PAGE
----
AJHS has a HIAS client database, but it is a later time frame than you require.


Sherri Bobish

Re: Salzburg DP camps #austria-czech #holocaust #records

Lewis, Megan

Hi Israel,

The Arolsen Archives records have many DP records.  Check their website to see what they have put online already. has indexing some of their postwar lists as well.  If what you need is not online, you can submit a search request with them, the United States Holocaust Memorial Museum or Yad Vashem.

The Joint Distribution Committee archives has digitized their DP camp records,

USHMM has the Unite Nations Relief and Rehabilitation Administration (UNRRA) Austria mission records but the finding aid is not clear if there a lists of names for Salzburg.

Megan Lewis

Re: Translation please? #translation #poland

Leya Aronson

Invitation to the wedding of GITTEL, sister of the person inviting to MENACHEM, son of the late Shmuel Bialik. Date of wedding is Tuesday, the 7th of Kislev, 5665 which corresponds to November 15, 1904. Signed MOSHE ZRYLEVITCH from PABINETZ  [Pabinetca]

Hope this helps.

Leya Aronson,
Toronto, Canada

Re: 1930 census - invented people #general #records #usa


I was an enumerator for the recent 2020 census. I can tell you that there is no assurance that the census information is accurate.  I don't know how it worked in 1930, but this year we were told that after repeated attempts to reach someone in a residence failed, we were instructed by our superiors to approach neighbors or a building manager for information.  In several cases, I was able to eventually contact the actual resident and found that the information they gave me was usually different than the information I had received from the neighbor or building manager.  So, in short, just because it says so in the census, doesn't mean its true.
David Schaffer
Vienna, Virginia

Re: Help copying records at the Holocaust Museum archives #usa

Lewis, Megan

Email reference@... and we can help you.

Megan Lewis
reference librarian
United States Holocaust Memorial Museum

Re: Rabbi Moshe of Kletzk-18th cent -,Novarodok, Kletzk #russia #rabbinic

Adam Cherson

Dear Yoni Ben-Ari,

I am investigating this family as part of my research into the rabbinical history of this region and would like to ask whether the Rabbi Moshe of Kletzk you mention could be this one:

If so there is a tree for the family here: and you could use this resource to locate current descendants of the family.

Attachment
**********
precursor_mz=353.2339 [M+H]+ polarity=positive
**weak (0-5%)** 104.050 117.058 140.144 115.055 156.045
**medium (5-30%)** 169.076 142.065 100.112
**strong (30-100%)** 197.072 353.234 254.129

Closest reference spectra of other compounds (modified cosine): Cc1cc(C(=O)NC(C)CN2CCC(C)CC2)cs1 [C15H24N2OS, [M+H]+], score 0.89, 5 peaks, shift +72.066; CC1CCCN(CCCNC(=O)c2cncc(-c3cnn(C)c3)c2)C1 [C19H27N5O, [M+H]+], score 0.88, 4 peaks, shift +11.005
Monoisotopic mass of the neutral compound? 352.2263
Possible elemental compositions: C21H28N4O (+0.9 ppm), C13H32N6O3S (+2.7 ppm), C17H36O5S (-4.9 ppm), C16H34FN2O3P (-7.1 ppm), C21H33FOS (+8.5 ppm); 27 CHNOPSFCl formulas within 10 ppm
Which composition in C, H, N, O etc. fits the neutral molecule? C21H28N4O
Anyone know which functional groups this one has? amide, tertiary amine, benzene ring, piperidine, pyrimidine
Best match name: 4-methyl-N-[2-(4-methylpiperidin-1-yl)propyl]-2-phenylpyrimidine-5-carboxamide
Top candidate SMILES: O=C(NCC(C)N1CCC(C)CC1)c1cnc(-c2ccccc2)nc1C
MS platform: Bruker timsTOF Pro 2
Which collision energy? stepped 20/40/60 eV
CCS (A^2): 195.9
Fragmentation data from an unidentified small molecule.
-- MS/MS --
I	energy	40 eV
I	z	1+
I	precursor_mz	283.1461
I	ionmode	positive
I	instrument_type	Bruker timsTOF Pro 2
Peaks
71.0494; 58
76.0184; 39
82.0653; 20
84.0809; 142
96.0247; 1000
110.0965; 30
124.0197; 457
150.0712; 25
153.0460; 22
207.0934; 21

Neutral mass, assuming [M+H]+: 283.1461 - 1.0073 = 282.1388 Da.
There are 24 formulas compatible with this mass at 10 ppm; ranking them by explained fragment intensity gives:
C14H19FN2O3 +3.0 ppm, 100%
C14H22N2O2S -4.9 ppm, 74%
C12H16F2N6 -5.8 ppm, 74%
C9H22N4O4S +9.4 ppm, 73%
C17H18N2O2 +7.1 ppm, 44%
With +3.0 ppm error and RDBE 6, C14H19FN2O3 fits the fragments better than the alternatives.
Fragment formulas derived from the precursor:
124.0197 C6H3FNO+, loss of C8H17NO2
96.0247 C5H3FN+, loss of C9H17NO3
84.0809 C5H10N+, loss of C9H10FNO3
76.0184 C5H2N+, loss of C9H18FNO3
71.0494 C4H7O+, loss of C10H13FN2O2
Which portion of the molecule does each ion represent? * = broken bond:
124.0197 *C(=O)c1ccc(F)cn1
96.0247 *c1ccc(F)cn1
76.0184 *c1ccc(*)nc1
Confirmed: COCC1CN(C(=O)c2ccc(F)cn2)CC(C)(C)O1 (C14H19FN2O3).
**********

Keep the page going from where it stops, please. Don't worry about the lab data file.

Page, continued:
Respectfully Yours,
Adam Cherson

Re: Where is ancestral town Montchelek #russia


In particular it may be Monastyrok city/village. Several villages with this name are situated in different parts of Ukraine.
Igor Holyboroda,
Lviv-Lwow-Lemberg, Ukraine.

Re: Ancestral Town in the Russian Empire? #russia #france


I'm with Jill on this. Hrodne (Grodno).
The record specifically says "guberniya" but does not appear to give a town or uyedz (a district within a guberniya).  However Grodno is all three.

There was no guberniya like Narodne

See the list of pre-revolutionary Guberniyas
under Wikipedia "list of governorates of the Russian Empire"

Jessica Schein

Re: Rothenberg family tree #general

Dave and Melanie Bloom

I have Rothenburgs in my tree.  Originally from Lithuania or Poland, settling in Cleveland.  I don't have much on them, but there is a direct line.  
Do let me know if we can help each other.

David Bloom

Re: Salzburg DP camps #austria-czech #holocaust #records

tzipporah batami

On Tue, Nov 3, 2020 at 04:42 AM, Johann Hammer wrote:
Hello Israel,

Files on the DP camps are kept in the Salzburg State Archives (
I myself did research in the files of the DP Camp Parsch. 
Unfortunately, there is no file index for the mentioned stock and the archive boxes are only roughly labelled with keywords or file numbers, which is why even after the boxes in question have been narrowed down, a large number of possibly relevant contents (estimated at about 70 boxes) still remains. In addition to general camp reports, the inventory also includes medical reports, emigrant's files and personal applications for camp supplies.

Kind regards,
Johann Hammer

Yizkor Book Report for October 2020 #yizkorbooks #JewishGenUpdates




What can I say? A great deal has recently taken place within our Yizkor Book project and it’s time to let you know a little of what has transpired over the last month.


To begin with, once again, we have successfully completed two additional translation projects of which we are very proud. The projects were:


  1. Dubno, Ukraine  (Dubno; a Memorial to the Jewish community of Dubno, Wolyn) This project which has been dedicatedly led by Anna Jacobsson, whose success in obtaining financial support for this endeavor enabled the translation of this book to reach the “finish line”. Kudos to Anna!
  2. Zinkiv, Ukraine (Zinkov Memorial Book). Led by Shawn Dilles, whose untiring energy and commitment brought about the completion of this translation in a relatively short period of time.
    Shawn, is not resting on his laurels and is now in full momentum coordinating the translation of the
    Hrubieszow, Poland Yizkor book and we are very grateful to him for taking on and leading these projects.


Other good news coming out from last month is the addition to the YB Project of Yizkor Book Guidelines for Translation/Transliteration which was expertly prepared by former YB Project Manager, Joyce Field, and very active Yizkor book translator, Jerrold Landau. We do appreciate the time and effort they have invested in preparing this document and for sharing their acquired knowledge with us.

These guidelines will, I’m sure, be of great assistance to translators as the document clearly lays out and explains the various aspects involved in accurately preparing English translations of the Yizkor books. The guidelines also incorporate a previous document by Sonia Kovitz, Ph.D. called 
Guidelines for Translators of Yiddish which is also a “must:” for Yizkor book translators .